[swift-evolution] Will Swift ever support optional methods without @objc?

Greg Parker gparker at apple.com
Wed Nov 16 01:03:22 CST 2016

> On Nov 15, 2016, at 6:42 PM, Charles Srstka via swift-evolution <swift-evolution at swift.org> wrote:
>> On Nov 15, 2016, at 7:27 PM, Karl via swift-evolution <swift-evolution at swift.org <mailto:swift-evolution at swift.org>> wrote:
>> In Objective-C, asking whether or not an object conforms to a protocol just cascades in to a bunch of calls to “respondsToSelector”, so it’s also very painful.
> This isn’t true; Objective-C stores a list of protocols that a class conforms to, so -respondsToSelector: does not need to be called when checking protocol conformance (also: simply adopting a protocol’s methods will not cause a class to conform to the protocol).

That's right. -conformsToProtocol: asks "does the class implementation (or some superclass thereof or category thereon) claim to conform to the protocol?" The class's method lists are not consulted.

This affects the result of -conformsToProtocol: with a protocol whose methods are all optional. Devolving to selector checks would say that all classes conform to that protocol. Honoring declared conformances as the runtime actually does gives a different answer.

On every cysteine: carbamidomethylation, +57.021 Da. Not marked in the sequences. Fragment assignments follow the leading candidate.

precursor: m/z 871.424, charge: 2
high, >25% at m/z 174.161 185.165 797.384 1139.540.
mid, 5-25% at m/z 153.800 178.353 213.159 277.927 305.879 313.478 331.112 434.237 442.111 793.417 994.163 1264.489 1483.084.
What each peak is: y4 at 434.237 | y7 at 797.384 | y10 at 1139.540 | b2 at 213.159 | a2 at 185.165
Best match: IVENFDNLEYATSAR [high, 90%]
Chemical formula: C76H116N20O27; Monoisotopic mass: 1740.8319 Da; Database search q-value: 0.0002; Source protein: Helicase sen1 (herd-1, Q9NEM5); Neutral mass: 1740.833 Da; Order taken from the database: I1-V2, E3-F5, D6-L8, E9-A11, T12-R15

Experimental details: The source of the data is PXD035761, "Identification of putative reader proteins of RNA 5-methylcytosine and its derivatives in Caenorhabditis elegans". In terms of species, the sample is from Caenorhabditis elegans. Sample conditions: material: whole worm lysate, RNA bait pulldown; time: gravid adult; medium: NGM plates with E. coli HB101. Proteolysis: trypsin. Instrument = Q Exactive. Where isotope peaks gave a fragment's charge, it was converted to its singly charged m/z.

This also affects the result if you add required methods to a protocol without recompiling all of the protocol's clients. Old classes will still claim to conform to the protocol, even though they might not implement the protocol's new methods.

-conformsToProtocol: is usually slower than a single -respondsToSelector: check. The latter uses the runtime's method cache while the former always walks the protocol lists of the class and all of its superclasses. But -conformsToProtocol: on a flat hierarchy with few protocols can be faster than performing multiple -respondsToSelector: checks.

Greg Parker     gparker at apple.com <mailto:gparker at apple.com>     Runtime Wrangler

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